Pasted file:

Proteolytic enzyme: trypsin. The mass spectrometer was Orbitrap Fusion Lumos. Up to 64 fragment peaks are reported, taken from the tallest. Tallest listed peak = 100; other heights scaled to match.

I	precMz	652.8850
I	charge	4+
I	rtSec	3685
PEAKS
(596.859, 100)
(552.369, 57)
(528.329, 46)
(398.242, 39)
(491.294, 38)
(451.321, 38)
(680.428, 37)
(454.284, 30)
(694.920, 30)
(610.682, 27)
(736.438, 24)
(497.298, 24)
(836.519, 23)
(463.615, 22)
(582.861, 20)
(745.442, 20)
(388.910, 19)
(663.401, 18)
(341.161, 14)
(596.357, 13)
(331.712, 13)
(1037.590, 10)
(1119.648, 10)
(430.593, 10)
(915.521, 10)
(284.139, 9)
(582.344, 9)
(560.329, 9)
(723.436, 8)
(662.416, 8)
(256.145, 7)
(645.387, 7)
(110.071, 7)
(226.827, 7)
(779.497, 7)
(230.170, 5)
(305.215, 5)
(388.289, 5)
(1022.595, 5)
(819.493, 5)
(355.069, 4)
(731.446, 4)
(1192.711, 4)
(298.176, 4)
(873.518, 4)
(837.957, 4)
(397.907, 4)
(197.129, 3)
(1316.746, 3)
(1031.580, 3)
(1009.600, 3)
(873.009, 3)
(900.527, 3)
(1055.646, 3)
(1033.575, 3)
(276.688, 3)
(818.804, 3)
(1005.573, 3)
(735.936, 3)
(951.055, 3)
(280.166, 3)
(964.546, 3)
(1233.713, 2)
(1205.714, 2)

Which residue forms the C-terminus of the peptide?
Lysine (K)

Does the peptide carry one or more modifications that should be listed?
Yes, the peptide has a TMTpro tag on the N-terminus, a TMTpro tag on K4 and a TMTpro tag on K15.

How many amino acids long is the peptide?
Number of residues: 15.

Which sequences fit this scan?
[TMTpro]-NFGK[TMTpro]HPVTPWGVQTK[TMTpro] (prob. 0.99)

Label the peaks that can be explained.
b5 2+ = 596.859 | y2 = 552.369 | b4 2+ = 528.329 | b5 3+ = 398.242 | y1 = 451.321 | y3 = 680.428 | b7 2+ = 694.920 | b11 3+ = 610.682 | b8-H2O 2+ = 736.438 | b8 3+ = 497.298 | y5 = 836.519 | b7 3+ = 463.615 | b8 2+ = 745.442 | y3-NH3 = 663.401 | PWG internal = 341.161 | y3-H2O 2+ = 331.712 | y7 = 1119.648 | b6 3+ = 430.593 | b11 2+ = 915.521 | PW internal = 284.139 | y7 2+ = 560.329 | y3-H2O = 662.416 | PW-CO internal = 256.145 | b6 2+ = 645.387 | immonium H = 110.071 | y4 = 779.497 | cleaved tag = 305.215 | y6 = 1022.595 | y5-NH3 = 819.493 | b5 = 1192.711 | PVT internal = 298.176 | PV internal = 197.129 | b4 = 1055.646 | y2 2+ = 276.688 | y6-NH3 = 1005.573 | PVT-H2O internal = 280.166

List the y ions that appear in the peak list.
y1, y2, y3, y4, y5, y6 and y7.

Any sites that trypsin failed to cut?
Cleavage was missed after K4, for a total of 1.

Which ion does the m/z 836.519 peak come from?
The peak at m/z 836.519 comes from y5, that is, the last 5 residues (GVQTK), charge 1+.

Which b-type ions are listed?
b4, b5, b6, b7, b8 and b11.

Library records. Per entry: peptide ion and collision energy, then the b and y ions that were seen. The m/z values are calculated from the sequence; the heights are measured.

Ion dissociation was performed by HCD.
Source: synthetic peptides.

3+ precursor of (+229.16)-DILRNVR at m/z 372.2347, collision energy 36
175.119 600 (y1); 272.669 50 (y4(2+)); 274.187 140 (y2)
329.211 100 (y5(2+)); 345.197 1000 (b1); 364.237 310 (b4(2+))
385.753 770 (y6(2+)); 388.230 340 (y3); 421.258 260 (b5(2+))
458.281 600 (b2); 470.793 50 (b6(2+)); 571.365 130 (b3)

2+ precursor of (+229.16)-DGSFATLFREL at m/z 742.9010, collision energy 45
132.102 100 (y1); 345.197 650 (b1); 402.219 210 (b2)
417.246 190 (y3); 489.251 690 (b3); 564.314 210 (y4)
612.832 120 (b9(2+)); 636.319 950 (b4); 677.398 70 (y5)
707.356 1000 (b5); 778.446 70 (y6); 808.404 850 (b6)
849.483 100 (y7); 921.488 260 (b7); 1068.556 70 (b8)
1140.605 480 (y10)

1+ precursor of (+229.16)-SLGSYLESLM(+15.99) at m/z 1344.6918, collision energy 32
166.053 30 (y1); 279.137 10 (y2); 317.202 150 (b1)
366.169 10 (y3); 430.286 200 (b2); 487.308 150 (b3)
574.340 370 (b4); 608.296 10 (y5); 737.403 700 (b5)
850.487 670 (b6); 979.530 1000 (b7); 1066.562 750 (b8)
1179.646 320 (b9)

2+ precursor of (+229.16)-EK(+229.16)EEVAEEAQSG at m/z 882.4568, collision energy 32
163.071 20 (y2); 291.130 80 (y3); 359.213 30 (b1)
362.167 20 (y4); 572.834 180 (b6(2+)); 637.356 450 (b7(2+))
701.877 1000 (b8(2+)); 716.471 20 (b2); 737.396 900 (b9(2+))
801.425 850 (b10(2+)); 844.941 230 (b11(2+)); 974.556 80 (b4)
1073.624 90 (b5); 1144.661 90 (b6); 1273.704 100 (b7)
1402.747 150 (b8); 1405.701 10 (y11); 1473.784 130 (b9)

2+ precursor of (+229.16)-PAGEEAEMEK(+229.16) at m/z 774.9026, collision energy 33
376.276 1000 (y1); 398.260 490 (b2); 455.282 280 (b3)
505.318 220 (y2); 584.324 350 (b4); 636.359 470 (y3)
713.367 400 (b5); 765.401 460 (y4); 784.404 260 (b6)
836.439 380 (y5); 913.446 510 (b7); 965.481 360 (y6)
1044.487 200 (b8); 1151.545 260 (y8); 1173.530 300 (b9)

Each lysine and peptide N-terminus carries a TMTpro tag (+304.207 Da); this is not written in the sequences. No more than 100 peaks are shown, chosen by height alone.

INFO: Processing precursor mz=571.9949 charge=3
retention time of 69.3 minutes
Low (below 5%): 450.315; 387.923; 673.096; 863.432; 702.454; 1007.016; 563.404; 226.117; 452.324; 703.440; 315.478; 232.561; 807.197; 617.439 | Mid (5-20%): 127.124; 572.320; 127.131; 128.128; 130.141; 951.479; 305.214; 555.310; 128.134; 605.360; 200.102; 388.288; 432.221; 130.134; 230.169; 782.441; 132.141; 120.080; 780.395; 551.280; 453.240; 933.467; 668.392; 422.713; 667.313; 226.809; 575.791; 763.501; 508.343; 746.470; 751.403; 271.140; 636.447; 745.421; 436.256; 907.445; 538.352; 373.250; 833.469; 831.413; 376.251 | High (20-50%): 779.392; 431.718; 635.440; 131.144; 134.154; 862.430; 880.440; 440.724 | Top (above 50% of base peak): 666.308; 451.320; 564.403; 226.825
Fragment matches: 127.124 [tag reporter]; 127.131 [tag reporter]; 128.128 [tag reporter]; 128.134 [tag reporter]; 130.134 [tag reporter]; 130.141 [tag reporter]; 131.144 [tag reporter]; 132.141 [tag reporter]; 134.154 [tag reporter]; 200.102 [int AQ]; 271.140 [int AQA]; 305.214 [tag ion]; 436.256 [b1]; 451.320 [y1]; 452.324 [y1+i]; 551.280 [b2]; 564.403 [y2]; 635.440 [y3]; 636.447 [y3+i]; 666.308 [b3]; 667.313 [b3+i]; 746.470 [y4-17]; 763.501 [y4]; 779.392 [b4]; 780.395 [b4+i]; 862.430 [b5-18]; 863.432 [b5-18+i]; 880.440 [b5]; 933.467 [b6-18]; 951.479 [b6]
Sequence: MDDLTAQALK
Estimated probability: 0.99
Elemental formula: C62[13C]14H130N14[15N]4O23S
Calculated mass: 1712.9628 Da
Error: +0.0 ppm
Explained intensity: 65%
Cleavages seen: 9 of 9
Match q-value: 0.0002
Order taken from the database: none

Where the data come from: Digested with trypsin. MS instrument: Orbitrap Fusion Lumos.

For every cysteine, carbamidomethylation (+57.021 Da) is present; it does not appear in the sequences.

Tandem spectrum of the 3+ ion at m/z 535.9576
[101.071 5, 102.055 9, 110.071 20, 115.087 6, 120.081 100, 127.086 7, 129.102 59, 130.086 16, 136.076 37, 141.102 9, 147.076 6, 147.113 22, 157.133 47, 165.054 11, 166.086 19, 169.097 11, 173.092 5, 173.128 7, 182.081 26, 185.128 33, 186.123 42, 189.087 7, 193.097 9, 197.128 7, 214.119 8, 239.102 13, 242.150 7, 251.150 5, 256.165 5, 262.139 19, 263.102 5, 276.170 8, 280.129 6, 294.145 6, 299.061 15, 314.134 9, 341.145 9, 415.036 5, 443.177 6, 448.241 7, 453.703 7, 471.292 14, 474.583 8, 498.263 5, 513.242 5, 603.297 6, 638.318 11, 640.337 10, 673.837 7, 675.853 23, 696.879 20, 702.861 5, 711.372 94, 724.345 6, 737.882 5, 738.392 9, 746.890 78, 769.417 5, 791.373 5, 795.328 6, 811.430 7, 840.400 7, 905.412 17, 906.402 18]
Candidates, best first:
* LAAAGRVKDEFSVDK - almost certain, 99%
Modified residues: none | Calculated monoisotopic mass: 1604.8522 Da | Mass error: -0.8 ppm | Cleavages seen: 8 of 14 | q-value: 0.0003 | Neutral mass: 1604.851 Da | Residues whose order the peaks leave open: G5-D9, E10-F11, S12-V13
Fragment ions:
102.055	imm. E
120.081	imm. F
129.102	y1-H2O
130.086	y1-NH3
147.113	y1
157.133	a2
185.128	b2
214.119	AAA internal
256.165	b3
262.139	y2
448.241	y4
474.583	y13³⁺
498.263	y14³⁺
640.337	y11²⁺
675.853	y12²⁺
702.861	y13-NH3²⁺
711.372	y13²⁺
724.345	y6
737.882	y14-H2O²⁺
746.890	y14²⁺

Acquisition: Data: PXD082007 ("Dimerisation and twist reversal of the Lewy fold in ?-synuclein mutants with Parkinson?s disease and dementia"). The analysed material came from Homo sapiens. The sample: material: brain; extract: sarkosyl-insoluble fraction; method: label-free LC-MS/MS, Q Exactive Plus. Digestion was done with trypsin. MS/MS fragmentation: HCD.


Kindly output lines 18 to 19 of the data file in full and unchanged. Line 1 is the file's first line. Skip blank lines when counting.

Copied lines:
(836.519, 23)
(463.615, 22)